Straddle — Doubling the blind. Live straddle is a live bet equivalent to two big blinds. The player placing the straddle effectively becomes the ‘bigger blind’. It is a voluntary additional blind made by the player ‘under the gun’ (UTG, the player who is first to act) after the posting of the small and big blinds, but before cards are dealt. The person who makes the straddle bet gets to bet last in the pre-flop round. A straddle counts as a blind and not a bet, so the player who made it can still raise if everybody calls his straddle.
Straight — Five cards of consecutive ranks or in sequence.
Straight Draw — Draw poker not requiring openers.
Straight Flush — A hand consisting of five cards of consecutive ranks and of the same suit.
Streak — A run of winning or losing hands.
Street — The betting interval in a hand, e.g. the fifth card dealt in Seven Card Stud is known as fifth street.
Stringer — A straight.
Stripping (Card Stripping) — Is a shuffling technique which reverses the sequential order of the cards in the deck. For instance, imagine if a dealer took the first card off the top of a deck and placed it on the table and then took the second card off the top and placed it on top of the first card. If this process were continued until the 52nd card was placed on top, then the sequential ordering among the cards would have been completely reversed. This characterizes the basic process of striping. The process described above would be a very fine strip. Often the dealers will speed up the process by rapidly pulling small clumps of cards off the top of the deck rather than a single card at a time. The number of cards in the clumps determine how fine or coarse the striping process is.
Stud Poker — One of the two basic forms of poker game (the other is draw poker) and played with open or exposed cards (up cards) and with one or more concealed cards known as hole cards (down cards).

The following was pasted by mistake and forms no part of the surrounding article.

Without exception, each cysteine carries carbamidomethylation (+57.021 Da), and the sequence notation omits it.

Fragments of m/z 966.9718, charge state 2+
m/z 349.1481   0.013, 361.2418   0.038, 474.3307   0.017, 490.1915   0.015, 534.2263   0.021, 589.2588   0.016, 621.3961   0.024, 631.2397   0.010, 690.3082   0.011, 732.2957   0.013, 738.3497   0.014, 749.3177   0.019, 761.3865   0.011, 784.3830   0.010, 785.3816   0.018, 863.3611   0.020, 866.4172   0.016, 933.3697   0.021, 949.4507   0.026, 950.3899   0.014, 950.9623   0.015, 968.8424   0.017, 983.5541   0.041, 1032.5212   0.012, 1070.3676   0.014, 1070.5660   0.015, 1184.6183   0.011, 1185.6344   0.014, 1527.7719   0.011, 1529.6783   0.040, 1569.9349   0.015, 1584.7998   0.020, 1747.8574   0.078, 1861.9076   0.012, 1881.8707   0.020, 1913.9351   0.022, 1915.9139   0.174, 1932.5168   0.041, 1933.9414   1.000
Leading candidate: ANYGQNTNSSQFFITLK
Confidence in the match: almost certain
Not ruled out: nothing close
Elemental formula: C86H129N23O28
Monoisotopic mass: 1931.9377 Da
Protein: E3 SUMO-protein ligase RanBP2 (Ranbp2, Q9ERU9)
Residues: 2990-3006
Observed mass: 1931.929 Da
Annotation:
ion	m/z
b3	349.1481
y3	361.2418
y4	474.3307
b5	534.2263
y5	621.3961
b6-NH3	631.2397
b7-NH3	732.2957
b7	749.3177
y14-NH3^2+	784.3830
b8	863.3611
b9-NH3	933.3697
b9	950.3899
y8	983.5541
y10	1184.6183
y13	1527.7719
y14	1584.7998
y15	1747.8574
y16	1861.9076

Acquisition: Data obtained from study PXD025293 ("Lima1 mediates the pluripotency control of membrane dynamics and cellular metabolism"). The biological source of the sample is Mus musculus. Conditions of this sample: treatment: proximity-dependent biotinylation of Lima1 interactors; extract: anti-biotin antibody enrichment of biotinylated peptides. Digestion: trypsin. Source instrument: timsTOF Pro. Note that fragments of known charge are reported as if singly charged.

Suicide King — The king of hearts (showing a sword pointed at its head).
Suit — Any one of the four types of cards: clubs, diamonds, hearts or spades.
Super Stud Poker — A five-card poker game known as Caribbean Stud Poker and Casino Stud Poker, but with a Progressive Jackpot. The «Super» (used in UK casinos) is to say that the game runs a Progressive Jackpot. Tables of the same game are interconnected with other participating casinos, and any player that makes a Royal Flush wins the Jackpot. There are smaller prizes for the top hands such as «four of a kind» and «full house».

Table Stakes — Stakes in which the betting and raising is limited to the amount of money a player has in front of him. The amount of money or chips a player puts on the table, which he may not add to or reduce, during the hand.
Take It or Leave It — See ‘Shove Them Along’ above.
Talon — The remainder of the deck after the deal.
Tap — Tap the table means to check. Also, to bet all one’s money in table stakes. Also (USA), to bet the amount of an opponent’s entire stack, forcing him to go ‘all in’ if he calls the bet.
Tap City — A player having gone broke in a game.
Tapioca — Out of money.
Tap Out — To bet and lose all one’s cash, forcing one to leave the game.
Tap You — A raise. Also, an expression for a player betting an amount equal to all the money his opponent has on the table in table stakes.
Tell — An unconscious gesture that reveals information about your hand.